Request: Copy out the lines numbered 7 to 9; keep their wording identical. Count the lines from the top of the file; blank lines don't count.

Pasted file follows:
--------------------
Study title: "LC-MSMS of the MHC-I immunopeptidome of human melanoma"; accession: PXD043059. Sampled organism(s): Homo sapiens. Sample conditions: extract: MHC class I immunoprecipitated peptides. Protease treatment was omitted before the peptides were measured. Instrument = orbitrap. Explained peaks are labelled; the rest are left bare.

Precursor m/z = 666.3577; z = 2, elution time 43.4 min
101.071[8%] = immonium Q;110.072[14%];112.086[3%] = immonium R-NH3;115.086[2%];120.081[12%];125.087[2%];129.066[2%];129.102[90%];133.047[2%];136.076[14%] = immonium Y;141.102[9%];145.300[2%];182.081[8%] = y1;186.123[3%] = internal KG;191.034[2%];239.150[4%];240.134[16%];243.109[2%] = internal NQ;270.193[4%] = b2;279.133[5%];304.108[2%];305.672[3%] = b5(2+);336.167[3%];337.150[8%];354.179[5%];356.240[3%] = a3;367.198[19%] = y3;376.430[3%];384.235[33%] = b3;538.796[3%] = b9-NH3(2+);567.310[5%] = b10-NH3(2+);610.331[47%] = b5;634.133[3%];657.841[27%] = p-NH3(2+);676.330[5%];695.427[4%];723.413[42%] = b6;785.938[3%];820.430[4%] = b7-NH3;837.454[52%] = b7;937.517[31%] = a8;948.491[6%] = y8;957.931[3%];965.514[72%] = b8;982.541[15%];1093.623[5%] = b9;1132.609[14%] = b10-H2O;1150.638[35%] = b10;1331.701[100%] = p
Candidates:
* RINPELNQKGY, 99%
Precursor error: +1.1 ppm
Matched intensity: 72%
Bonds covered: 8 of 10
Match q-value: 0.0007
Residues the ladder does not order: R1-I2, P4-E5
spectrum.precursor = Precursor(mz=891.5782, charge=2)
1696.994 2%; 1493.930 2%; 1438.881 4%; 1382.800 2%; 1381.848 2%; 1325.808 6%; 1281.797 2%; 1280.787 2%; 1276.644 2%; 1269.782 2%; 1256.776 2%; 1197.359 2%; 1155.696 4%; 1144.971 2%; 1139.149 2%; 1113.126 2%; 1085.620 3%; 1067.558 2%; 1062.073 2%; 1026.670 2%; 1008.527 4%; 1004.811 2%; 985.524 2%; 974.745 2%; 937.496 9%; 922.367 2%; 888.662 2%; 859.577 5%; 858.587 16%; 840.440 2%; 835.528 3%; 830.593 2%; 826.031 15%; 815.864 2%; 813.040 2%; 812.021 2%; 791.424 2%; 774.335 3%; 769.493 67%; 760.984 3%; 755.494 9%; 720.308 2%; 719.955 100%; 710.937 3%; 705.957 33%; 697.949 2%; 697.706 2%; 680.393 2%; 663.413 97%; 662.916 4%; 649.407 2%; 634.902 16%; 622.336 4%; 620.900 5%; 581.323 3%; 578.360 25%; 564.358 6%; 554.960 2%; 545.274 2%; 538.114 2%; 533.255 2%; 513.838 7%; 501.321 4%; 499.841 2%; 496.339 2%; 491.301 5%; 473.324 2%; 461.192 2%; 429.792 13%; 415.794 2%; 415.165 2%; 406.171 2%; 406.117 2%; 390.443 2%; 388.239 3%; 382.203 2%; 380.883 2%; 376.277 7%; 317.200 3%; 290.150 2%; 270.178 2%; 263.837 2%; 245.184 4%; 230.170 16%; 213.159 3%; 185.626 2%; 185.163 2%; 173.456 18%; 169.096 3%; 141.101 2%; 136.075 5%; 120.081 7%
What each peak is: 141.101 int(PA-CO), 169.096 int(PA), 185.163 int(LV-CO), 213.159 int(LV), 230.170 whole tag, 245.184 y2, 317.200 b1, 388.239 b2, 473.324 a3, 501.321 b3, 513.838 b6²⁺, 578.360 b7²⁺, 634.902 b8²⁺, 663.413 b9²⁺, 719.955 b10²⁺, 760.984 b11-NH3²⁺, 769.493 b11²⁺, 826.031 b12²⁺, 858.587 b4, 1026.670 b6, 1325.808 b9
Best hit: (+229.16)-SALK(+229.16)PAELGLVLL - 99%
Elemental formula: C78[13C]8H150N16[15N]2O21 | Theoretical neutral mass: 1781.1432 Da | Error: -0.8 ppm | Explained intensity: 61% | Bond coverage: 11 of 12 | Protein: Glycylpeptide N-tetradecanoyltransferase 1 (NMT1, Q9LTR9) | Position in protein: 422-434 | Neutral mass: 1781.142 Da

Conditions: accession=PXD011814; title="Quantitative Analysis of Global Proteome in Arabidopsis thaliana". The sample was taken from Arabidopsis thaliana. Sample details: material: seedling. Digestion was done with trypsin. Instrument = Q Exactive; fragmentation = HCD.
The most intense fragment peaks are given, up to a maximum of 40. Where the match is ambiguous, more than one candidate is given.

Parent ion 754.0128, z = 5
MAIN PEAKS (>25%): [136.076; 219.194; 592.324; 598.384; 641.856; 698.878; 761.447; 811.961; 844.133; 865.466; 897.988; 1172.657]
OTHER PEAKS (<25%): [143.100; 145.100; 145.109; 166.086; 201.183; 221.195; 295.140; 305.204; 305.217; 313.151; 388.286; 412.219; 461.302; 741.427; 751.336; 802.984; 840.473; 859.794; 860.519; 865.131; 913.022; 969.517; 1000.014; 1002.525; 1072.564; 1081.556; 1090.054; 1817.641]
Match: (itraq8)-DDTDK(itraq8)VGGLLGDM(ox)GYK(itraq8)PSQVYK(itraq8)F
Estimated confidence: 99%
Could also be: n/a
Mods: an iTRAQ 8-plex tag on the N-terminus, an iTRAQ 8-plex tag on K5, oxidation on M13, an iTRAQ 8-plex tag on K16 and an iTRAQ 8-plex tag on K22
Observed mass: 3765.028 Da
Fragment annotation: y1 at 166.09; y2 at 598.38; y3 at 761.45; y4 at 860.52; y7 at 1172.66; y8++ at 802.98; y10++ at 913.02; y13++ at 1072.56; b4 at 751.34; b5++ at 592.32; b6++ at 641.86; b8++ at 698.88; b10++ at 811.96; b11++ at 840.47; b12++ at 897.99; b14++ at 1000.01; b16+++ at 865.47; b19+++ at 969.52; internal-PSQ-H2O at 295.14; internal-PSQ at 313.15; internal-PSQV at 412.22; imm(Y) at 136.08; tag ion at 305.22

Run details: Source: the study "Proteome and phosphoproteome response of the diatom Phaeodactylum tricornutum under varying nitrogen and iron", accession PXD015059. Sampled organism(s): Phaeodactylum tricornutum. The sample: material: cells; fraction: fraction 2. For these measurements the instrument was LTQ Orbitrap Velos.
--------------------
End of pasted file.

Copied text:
Matched intensity: 72%
Bonds covered: 8 of 10
Match q-value: 0.0007